politics at the NAACP. I don’t think I’d fire her for that, but I
    would ask her if she thought that other interest groups should
    receive special hearings as well. And maybe assign her to work
    a field office in multi-cultural North Dakota.
    It seems pretty clear that Vilsack panicked or was intimidated
    into an act of panic. The more curious thing is the yo-yo-ing
    NAACP over the past few days, including the mystery resolution
    condemning (or not) the Tea Party movement’s inherent “racism”.
    After all, they had the full tape. To me it appears (speculation
    alert) that someone in the White House is also whispering in
    their ears, and is very concerned about Obama’s collapsing
    support among whites — to the point where they’re telling the
    NAACP to mute their criticisms.
    Of course, Obama’s lack of support from whites is not racial (he
    was elected by whites), and this whole thing is more evidence
    that the administration lacks any mainstream underpinnings.
    This idea that Americans are an angry, racist mob desperate to
    desert the president on racial grounds is really mistaken, and
    really misleading.
    I can’t believe that they’ll throw Vilsack over the side for this, but
    they may. Vilsack endorsed Mrs. Clinton during the campaign so
    he can’t be in the inner circle. Obama looked good when he
    fired McChrystal, so maybe he needs to fire someone each month
    between now and the election.
    Or, just let Biden handle such things. “Oh, she was just shooting
    her mouth off, get a life” is not a foolish response to this
    controversy. It wouldn’t be mine, but would be better than
    many.

    Reply

  41. PissedOffAmerican says:

    Whats the problem here???? This is just typically Obama. Someone farts, and Obama thinks its a wind blowing through. Up goes the mainsail, and once again he’s tacking upwind.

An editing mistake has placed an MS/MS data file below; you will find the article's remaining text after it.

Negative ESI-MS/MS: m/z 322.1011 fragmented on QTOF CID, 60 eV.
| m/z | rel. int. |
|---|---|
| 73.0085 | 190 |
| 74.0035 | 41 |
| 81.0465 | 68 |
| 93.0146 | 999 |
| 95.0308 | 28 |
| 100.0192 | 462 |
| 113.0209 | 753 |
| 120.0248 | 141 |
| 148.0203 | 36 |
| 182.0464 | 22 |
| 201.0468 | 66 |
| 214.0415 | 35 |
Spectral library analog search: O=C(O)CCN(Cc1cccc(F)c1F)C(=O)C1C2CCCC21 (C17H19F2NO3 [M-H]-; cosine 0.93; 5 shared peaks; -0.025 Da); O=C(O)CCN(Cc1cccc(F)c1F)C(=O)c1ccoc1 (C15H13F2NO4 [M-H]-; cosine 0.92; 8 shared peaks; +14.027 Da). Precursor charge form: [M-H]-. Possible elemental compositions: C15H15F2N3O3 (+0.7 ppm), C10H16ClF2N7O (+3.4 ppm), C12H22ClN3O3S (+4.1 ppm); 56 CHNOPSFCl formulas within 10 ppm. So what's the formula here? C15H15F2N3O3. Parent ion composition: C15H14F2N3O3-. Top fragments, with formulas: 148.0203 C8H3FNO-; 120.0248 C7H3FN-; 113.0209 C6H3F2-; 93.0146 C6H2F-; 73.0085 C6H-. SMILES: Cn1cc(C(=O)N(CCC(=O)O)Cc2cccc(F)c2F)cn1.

How the fuck did this guy manage to weasel his way into the Oval Office??? It doesn’t speak kindly towards the intelligence of the average American.
    And very smooth, questions, the way you present opposition to illegal immigration as an issue of racism everytime you get the chance.
    I know framers that served apprenticeships, bought homes, and worked faithfully their entire lifes to raise their families on less than adequate wages. Many of them are now out of work. Who is framing many of the homes now in this area??? Illegals, thats who. Crews of them. You think thats right??? You think these born and raised Americans that are forced out of work by cheap illegal labor are racists???
    Fuck off, asshole. It amazes me that those least affected by this issue are those that raise the biggest hew and cry about the “immorality” of opposing allowing this continued influx of people that break the law to get here, and ignore the law after they’ve arrived. And what of the contractors taking advantage of the illegals, questions? Time and again Mexican friends of mine will tell me of unscrupulous contractors that have paid their illegal workers less than promised, or even NOTHING at all, the attitude being “Tough shit, turn me in if ya don’t like it”. You think thats right, questions???
    Gee, I’m surrounded by racists, because I don’t know anyone that thinks we can sustain this steady influx of illegal workers, anchor children, and growing pockets of poverty withing our inner cities.
    But spew on you ignorant jackass. Label hardworking Americans as “racist” because they are tired of losing their jobs and tradescraft to underpaid, underskilled, and ILLEGAL immigrants who are EXPLOITED by unscrupulous employers looking to make a dime on the backs of BOTH sets of victims here, the American workers AND the illegal immigrants.
    Frankly, questions, you don’t know what the fuck you are talking about on this issue. So like the Jew defending Israel frying Muslims in white phosphorous, all you can come up with is the timeworn EXCUSE for your position, pointing your finger and spitting the word “bigot” at anyone that doesn’t buy into your bullshit.

    Reply

  42. Linda says: